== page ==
Monday, April 26, 2010
Congratulations, thank you Chris Bowen
Financial planners will have to earn their keep openly from their customers as part of sweeping changes that will outlaw kickbacks and commissions and revolutionise superannuation and investment advice from 2012.
Fiercely resisted by parts of the industry, the changes go further than recommended by the Senate inquiry set up in the wake of the collapse of the Storm financial group that cost thousands of Australians their life savings.
That inquiry recommended in November that the government merely "consult with and support industry in developing the most appropriate mechanism by which to cease payments from product manufacturers to financial advisers".
Instead Minister Chris Bowen will legislate to ban the payment of all types of commissions on all investments other than insurance from July 2012. The deadline is ahead of a similar reform in the United Kingdom that will take effect at the end of that year.
The legislation will also require financial planners to "place clients interests ahead of their own," something they are not currently obliged to do..
"We are facing an ageing population. Access to quality advice will be an important part of planning for that future. The reforms will give Australians advice that is in their best interests, rather than the result of incentives or commissions," said Mr Bowen.
Crucially the new law will not only ban the payment of upfront commissions, sometimes worth 1 to 2 per cent of the sum invested, but also the hidden but more significant "trailing commissions" worth 0.55 to 0.60 per cent of the funds under management for each year that it stays invested. On a 200,000 investment these can cost $1200 per year, or more than $24,000 over 20 years whether or not continuing advice received. The financial research firm Rainmaker estimates that Australians pay more than $1 billion in ongoing commissions per year, a figure that would be far lower if investors only paid for advice when they wanted it.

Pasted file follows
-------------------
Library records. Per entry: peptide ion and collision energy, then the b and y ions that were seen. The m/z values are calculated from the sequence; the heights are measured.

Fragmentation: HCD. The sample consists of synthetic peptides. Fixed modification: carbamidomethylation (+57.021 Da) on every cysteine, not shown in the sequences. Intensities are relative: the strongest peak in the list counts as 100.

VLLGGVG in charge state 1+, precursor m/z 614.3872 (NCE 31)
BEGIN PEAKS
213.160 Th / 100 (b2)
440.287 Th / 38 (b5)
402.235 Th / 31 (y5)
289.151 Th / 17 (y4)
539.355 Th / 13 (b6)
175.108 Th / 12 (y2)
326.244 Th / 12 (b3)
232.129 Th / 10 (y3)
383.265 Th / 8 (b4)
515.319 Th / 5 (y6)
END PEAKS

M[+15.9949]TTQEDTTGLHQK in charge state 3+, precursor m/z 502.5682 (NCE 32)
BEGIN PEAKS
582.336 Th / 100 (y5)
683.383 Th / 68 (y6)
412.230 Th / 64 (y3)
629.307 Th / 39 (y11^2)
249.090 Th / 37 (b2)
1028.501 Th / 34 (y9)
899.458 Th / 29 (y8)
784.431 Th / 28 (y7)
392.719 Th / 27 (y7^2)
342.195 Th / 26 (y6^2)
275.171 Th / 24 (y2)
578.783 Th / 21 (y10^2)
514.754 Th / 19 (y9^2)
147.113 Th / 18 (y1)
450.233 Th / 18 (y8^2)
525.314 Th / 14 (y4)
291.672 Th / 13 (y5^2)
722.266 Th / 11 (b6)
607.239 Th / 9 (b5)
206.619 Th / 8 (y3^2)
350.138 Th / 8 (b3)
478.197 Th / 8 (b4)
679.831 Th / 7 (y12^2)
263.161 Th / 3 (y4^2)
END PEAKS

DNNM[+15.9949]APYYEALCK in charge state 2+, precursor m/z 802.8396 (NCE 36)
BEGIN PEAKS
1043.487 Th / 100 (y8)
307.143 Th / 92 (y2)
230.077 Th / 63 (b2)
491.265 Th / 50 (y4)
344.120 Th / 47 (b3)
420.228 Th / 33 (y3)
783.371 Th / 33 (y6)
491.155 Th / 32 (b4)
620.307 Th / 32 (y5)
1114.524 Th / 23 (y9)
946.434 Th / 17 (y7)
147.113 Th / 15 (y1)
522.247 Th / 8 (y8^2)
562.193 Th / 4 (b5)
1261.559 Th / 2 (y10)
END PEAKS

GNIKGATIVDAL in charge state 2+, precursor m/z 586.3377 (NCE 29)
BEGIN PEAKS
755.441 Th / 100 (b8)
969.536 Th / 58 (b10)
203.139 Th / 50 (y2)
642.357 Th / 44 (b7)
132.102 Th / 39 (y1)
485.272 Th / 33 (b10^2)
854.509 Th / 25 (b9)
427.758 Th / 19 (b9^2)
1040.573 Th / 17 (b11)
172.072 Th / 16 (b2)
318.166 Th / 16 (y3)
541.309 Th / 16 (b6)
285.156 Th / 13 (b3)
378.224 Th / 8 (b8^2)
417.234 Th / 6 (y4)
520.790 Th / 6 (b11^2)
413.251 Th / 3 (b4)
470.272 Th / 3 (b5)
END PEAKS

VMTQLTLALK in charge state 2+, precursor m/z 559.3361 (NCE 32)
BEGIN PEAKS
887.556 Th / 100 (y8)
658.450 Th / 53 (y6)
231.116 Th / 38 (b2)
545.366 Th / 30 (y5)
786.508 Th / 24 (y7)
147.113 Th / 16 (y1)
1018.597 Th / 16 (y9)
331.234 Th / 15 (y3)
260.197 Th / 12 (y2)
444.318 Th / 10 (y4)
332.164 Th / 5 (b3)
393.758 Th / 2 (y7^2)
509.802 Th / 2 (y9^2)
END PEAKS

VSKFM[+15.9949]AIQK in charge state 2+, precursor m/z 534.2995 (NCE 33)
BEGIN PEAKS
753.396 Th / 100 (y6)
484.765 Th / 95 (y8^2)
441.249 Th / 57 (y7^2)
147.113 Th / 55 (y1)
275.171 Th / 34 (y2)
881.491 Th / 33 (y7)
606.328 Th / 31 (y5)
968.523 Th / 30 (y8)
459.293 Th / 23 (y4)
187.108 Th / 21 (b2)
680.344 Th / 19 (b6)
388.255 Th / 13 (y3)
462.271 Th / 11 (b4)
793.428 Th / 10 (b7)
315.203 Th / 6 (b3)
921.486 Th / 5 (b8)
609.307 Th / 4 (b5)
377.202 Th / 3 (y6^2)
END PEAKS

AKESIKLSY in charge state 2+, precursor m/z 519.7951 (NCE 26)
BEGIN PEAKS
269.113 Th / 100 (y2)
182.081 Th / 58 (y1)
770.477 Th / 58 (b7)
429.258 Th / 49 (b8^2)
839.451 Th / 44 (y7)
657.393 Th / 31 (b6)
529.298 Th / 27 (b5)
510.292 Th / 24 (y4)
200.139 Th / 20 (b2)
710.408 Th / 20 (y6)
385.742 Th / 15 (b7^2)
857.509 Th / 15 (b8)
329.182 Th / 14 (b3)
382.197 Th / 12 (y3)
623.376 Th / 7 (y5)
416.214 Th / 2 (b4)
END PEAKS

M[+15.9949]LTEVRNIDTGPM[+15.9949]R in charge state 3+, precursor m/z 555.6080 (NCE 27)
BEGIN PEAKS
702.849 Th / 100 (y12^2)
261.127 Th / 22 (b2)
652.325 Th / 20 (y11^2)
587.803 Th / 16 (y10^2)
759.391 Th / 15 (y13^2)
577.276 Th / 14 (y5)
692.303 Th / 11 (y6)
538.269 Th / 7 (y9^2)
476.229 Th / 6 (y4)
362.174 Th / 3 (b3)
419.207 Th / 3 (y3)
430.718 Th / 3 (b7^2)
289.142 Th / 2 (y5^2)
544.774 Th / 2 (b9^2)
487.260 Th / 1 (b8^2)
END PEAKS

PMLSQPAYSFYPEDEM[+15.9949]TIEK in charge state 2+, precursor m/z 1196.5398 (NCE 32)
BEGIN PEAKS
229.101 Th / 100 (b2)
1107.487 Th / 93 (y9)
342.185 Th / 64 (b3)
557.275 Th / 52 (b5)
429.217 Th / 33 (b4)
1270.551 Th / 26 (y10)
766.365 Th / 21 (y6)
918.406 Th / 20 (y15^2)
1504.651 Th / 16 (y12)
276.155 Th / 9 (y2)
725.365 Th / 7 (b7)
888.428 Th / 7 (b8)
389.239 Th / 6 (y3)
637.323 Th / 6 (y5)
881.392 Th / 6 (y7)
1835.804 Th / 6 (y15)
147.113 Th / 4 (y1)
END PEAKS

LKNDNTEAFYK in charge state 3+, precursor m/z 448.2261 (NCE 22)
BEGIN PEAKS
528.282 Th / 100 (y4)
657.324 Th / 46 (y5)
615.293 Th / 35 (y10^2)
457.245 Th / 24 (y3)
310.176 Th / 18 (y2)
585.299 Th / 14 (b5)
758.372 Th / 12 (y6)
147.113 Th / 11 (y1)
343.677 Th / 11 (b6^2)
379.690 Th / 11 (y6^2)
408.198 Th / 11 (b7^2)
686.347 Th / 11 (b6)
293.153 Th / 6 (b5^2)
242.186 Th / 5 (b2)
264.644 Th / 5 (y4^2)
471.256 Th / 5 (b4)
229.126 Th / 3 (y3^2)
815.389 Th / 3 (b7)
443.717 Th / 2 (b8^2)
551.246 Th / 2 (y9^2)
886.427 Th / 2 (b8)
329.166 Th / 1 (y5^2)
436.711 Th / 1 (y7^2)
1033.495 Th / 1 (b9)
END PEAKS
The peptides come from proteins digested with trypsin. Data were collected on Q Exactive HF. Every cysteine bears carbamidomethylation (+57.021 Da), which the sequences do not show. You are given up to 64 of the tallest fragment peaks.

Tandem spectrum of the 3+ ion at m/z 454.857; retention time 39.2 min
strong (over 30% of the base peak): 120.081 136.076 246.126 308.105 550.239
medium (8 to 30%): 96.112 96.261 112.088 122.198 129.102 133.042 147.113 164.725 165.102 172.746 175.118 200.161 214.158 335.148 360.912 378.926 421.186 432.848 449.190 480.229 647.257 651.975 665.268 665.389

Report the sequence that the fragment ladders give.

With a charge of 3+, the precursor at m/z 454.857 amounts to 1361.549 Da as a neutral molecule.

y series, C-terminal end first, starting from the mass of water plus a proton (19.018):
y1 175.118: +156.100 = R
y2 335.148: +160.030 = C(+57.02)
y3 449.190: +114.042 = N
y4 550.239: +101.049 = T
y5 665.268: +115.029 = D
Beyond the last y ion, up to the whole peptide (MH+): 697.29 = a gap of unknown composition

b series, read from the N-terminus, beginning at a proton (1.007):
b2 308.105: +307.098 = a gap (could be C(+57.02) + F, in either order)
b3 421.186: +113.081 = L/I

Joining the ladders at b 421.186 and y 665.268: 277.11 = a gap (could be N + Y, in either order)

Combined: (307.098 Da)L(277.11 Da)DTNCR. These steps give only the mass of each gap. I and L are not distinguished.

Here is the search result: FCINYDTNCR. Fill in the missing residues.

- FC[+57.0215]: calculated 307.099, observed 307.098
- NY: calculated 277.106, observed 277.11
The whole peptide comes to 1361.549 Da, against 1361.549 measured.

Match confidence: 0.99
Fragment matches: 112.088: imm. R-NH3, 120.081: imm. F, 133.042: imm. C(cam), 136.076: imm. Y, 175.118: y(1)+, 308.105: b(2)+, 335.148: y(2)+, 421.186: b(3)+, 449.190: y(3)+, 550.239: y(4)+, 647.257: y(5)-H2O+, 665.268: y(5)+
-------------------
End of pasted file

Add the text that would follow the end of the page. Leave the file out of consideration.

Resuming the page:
"This will end the kickbacks and commissions and intertia payments that four million Australians have endured for decades, said Industry Super Network chief executive David Whiteley.
"It'll make the commercial funds more like our industry funds. We might have to stop running those compare the funds TV ads. But that's a small price to pay for good public policy."
The Coalition has indicated it will oppose such reforms. Treasury spokesman Joe Hockey gave the industry a commitment in November that "the Liberal Party will not support the banning of commissions. We will not do that."
The changes will only apply prospectively, meaning that Australians in existing superannuation funds will continue to pay on-going commissions, giving the industry time to adjust. However changes to the operation of so-called default funds recommended the Cooper superannuation review are likely to outlaw the payment of trailing commissions for 80 per cent of fund members in any case.
To soften the blow of upfront charging by financial advisors the minister has hinted that government will make such charges tax deductible when it responds to the Henry Review. The concession would cost $1 billion. Mr Bowen said the government would reveal its position on tax deductibility when it responds on Sunday.
Published in today's Age
Future of Financial Advice - Information Pack
. Cooper is super, Brogden is a disgrace
. "Cease payments from product manufacturers to financial advisers"
. Why you shouldn't trust a mortgage broker
. Australian Financial Planners are shockers!